I have a bad habit of knitting my brow when I am lost in thought.  

One day, a few years ago, I was sitting and watching my son playing Legos in the living room.  I was gazing absently at his play, but my mind was lost in some tangled problem I was trying to unravel.  He stopped and fixed me with a worried look.  “What’s wrong?” I asked him.  “Are you angry at me?” he asked.  I was taken aback by his question, “Of course not,” I answered, “Why would I be angry at you?” “Well, you look like you’re angry at me.”  He had good reason to think I might be.  I was looking right in his direction with a scowl on my face.  But I wasn’t really looking at him.  I was looking at my problems.  And I had made my problems so real, so vivid, that they made it impossible for me to see what was right before my eyes.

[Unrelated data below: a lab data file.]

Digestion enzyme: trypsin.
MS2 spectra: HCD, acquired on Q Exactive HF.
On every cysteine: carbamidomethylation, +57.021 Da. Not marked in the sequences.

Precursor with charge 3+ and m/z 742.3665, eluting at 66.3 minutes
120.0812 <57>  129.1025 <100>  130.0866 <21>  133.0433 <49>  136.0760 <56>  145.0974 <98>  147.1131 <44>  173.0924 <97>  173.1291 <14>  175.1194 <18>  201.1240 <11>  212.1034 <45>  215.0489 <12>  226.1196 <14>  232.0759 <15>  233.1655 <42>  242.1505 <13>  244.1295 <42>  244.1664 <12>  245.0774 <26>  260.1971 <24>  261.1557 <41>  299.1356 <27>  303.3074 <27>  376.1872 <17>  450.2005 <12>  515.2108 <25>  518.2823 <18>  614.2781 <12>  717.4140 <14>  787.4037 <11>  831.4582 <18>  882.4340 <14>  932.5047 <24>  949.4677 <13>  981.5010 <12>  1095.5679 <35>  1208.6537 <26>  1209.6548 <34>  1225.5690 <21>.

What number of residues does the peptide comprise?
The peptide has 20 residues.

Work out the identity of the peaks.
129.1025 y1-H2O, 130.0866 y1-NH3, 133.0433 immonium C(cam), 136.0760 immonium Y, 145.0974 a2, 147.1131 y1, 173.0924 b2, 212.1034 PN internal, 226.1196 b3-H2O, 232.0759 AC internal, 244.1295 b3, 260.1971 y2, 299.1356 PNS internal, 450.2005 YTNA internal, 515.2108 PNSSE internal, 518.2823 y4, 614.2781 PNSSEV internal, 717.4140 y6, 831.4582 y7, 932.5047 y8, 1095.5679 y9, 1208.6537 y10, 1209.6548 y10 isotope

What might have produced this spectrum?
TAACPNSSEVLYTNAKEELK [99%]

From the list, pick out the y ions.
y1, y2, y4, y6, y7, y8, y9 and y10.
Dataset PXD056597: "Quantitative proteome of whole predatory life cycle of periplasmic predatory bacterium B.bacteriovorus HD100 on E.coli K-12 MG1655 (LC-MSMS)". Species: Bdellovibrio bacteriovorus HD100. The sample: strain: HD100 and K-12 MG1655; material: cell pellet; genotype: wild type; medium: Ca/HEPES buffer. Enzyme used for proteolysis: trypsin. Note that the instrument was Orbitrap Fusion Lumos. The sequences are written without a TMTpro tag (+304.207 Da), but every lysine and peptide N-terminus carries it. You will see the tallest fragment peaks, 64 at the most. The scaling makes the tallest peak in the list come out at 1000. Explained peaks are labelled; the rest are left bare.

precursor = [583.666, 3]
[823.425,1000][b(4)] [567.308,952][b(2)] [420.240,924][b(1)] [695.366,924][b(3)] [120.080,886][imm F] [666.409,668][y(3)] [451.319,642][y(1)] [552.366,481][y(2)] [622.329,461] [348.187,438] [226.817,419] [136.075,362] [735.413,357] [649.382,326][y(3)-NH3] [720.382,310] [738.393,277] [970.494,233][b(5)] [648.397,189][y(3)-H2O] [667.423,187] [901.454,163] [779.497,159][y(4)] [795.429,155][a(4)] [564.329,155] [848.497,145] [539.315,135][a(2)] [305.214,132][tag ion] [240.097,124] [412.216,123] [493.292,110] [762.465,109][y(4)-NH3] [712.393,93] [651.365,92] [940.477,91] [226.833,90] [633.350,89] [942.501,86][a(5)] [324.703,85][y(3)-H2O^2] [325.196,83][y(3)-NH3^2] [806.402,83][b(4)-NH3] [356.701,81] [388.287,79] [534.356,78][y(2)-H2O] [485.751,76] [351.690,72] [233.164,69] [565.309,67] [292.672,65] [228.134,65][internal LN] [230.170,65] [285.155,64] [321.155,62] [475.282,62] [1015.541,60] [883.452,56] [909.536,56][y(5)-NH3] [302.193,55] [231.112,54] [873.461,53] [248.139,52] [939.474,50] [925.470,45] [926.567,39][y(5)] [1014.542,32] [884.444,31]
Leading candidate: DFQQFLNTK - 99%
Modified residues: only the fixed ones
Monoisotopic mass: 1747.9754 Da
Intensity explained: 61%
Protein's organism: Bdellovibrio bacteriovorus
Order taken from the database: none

My thinking had clouded my vision of the moment. Here was my wonderful, bright, loving child — playing and enjoying life.  But what my expression was responding to was a thought in my head.  The thought became more real to me than the reality in front of my eyes.  It became so real that my facial muscles were physically responding with anger.

How often do we overlook what’s right in front of us because we are preoccupied with anger, worry, resentment, or bitterness.   And what’s a terrible shame is that we are surrendering that moment to our preoccupation.  Our sweet moments will become bitter moments if we allow our bitter thoughts to overtake us.

We need to learn to dispel our bitter preoccupations so that we can truly savor our sweet moments so sweetness can find a home in our hearts and expand.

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